Separation of Powers

[Volume 1, Page 319]

CHAPTER 10 | Document 8

Instructions of the Inhabitants of the Town of Boston to Their Representatives in Congress

1776Niles 133

It is essential to liberty, that the legislative, judicial, and executive powers of government be, as nearly as possible, independent of, and separate from each other; for where they are united in the same persons, or number of persons, there would be wanting that mutual check which is the principal security against the making of arbitrary laws, and a wanton exercise of power in the execution of them. It is also of the highest importance, that every person in a judiciary department employ the greatest part of his time and attention in the duties of his office; we therefore further instruct you, to procure the enacting such law or laws, as shall make it incompatible for the same person to hold a seat in the legislative and executive departments of government, at one and the same time: that shall render the judges, in every judicatory through the colony, dependent, not on the uncertain tenure of caprice or pleasure, but on an unimpeachable deportment in the important duties of their station, for their continuance in office: and to prevent the multiplicity of offices in the same person, that such salaries be settled upon them as will place them above the necessity of stooping to any indirect or collateral means for subsistence. We wish to avoid a profusion of the public moneys on the one hand, and the danger of sacrificing our liberties to a spirit of parsimony on the other.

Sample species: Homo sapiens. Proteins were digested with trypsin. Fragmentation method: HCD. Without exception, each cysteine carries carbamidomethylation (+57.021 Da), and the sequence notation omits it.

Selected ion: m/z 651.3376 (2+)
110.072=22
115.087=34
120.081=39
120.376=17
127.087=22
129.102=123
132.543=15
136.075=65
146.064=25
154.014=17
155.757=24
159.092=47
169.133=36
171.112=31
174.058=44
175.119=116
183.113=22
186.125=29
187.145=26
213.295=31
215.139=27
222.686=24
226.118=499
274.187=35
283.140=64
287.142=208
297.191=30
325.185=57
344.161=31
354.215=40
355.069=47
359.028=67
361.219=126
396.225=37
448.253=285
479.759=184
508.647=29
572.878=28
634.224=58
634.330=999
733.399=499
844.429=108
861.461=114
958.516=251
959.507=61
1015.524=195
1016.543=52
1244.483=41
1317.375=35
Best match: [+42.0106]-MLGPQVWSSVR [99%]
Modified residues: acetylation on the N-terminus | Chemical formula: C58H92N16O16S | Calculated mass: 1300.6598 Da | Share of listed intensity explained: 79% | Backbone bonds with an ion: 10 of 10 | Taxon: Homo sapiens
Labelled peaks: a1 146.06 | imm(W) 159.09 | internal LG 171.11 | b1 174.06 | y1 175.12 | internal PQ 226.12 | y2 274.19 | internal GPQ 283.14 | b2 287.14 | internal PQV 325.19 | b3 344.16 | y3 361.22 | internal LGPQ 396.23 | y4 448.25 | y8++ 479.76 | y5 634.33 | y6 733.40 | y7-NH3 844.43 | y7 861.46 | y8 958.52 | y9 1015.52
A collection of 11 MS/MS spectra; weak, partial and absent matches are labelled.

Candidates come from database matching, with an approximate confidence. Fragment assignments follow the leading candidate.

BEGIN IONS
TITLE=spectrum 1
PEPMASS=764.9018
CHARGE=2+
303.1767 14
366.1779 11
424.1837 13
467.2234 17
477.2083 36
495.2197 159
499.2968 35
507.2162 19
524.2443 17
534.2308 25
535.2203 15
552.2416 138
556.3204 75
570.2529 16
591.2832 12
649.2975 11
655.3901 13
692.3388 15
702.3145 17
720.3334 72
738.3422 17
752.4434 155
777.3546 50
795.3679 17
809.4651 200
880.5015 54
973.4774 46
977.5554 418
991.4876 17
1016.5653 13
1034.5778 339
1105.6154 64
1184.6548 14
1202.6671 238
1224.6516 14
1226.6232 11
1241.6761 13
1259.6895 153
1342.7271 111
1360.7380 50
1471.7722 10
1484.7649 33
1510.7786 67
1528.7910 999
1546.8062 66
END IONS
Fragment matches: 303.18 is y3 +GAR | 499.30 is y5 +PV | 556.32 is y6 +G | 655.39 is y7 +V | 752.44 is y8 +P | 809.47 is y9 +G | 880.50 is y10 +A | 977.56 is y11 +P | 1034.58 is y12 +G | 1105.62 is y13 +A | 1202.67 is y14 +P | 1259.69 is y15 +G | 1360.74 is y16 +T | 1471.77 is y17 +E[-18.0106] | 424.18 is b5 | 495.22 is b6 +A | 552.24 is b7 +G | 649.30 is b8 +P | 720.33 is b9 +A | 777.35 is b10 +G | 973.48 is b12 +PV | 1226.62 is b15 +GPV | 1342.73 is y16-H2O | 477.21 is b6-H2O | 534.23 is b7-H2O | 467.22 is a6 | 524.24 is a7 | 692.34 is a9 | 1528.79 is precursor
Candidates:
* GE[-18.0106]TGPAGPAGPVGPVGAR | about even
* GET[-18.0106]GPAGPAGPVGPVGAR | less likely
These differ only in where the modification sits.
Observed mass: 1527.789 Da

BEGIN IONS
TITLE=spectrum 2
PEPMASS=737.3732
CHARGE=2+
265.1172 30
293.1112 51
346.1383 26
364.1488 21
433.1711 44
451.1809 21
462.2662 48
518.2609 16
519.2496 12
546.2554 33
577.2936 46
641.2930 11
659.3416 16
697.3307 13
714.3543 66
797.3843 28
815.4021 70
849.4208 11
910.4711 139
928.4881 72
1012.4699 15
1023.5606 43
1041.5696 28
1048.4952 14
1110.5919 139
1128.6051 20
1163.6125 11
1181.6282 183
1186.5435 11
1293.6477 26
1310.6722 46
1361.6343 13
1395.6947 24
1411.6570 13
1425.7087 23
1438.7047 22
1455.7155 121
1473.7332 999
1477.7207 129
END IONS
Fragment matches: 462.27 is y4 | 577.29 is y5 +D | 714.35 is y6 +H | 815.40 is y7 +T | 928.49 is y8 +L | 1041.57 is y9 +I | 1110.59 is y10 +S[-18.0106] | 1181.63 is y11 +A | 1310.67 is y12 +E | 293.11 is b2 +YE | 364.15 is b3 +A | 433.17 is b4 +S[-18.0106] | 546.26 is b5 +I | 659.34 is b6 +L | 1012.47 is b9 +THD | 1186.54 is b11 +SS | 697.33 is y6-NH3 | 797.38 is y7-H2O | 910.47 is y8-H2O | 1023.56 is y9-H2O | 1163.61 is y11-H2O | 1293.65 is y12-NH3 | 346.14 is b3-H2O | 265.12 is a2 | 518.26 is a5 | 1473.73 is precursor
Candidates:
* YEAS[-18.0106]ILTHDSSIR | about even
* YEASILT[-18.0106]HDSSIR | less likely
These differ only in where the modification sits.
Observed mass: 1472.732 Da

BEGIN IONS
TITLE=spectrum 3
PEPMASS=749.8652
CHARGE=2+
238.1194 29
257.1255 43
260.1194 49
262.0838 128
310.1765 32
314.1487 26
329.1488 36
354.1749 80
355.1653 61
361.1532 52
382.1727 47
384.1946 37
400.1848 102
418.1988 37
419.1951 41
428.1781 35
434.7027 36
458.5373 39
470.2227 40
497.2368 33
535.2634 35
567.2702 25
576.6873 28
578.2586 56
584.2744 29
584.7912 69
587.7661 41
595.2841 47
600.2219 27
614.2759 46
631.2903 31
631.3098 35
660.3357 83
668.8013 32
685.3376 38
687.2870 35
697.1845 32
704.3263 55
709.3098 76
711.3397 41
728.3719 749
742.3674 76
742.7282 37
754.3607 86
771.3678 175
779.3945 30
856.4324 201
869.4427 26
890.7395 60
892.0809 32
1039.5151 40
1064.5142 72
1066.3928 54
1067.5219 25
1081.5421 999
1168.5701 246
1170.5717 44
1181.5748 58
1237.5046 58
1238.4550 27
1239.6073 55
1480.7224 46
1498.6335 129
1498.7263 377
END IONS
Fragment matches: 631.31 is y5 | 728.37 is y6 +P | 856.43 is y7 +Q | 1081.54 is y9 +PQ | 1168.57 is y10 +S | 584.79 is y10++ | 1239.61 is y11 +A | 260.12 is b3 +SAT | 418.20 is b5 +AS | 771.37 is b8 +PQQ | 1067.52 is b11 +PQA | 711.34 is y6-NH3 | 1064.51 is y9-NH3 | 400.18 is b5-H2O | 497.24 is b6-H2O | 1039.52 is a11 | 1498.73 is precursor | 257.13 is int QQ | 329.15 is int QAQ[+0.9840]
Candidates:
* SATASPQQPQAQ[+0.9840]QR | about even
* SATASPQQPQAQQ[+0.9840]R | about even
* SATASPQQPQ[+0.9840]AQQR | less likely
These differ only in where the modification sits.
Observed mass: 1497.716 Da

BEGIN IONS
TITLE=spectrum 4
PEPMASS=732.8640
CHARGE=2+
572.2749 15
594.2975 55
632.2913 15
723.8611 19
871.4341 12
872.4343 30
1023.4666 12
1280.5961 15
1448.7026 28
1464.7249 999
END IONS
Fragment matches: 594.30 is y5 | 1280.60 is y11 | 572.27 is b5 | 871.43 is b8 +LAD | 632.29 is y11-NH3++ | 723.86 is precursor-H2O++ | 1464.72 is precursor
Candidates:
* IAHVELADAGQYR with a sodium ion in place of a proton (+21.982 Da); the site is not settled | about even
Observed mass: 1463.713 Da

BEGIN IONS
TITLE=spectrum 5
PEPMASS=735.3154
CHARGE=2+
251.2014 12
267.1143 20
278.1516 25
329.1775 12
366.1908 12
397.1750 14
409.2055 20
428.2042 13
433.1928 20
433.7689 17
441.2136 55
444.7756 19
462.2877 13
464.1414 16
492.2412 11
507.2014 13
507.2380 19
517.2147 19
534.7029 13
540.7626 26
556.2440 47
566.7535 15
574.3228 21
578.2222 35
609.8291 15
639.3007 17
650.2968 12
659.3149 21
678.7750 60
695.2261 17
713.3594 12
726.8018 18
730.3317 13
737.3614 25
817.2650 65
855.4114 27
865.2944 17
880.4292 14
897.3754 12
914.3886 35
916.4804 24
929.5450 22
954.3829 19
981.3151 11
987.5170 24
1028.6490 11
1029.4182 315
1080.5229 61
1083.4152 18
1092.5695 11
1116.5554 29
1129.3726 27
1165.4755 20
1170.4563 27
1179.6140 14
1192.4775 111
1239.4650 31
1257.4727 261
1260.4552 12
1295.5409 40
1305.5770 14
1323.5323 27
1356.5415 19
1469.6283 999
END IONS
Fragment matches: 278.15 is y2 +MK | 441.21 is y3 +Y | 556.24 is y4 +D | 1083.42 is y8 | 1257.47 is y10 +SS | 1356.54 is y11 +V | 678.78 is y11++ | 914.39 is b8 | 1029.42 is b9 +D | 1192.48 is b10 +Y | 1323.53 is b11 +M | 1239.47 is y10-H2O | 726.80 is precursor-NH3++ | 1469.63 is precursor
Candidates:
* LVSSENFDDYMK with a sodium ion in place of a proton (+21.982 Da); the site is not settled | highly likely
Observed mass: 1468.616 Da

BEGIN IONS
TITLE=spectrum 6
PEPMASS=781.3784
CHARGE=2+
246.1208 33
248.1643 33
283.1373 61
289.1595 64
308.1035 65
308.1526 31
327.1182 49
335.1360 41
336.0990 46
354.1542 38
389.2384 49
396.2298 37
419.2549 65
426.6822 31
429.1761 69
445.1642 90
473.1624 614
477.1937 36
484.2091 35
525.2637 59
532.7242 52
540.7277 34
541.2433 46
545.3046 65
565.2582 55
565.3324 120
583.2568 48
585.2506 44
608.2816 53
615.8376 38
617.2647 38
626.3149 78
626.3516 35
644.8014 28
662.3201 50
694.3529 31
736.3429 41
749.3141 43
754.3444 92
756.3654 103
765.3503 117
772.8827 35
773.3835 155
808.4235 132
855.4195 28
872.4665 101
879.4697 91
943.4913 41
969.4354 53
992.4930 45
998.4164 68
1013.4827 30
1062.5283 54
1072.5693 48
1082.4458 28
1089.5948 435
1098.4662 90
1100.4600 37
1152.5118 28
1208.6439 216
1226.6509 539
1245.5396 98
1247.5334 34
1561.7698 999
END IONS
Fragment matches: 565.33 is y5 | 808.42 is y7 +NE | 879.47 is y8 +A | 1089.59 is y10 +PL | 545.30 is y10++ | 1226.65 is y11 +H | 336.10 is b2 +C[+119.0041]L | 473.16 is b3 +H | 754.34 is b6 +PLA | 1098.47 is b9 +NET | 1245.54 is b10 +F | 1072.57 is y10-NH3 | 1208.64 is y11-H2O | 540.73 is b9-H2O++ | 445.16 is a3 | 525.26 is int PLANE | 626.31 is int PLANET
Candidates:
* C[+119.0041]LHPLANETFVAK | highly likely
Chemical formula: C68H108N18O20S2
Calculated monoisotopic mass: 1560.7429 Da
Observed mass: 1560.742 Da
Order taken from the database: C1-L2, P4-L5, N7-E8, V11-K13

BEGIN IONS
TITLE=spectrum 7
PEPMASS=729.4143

The Founders' Constitution
Volume 1, Chapter 10, Document 8
The University of Chicago Press

Niles, Hezekiah, Principles and Acts of the Revolution in America. Centennial Offering. New York: A. S. Barnes & Co., 1876.

© 1987 by The University of Chicago
All rights reserved. Published 2000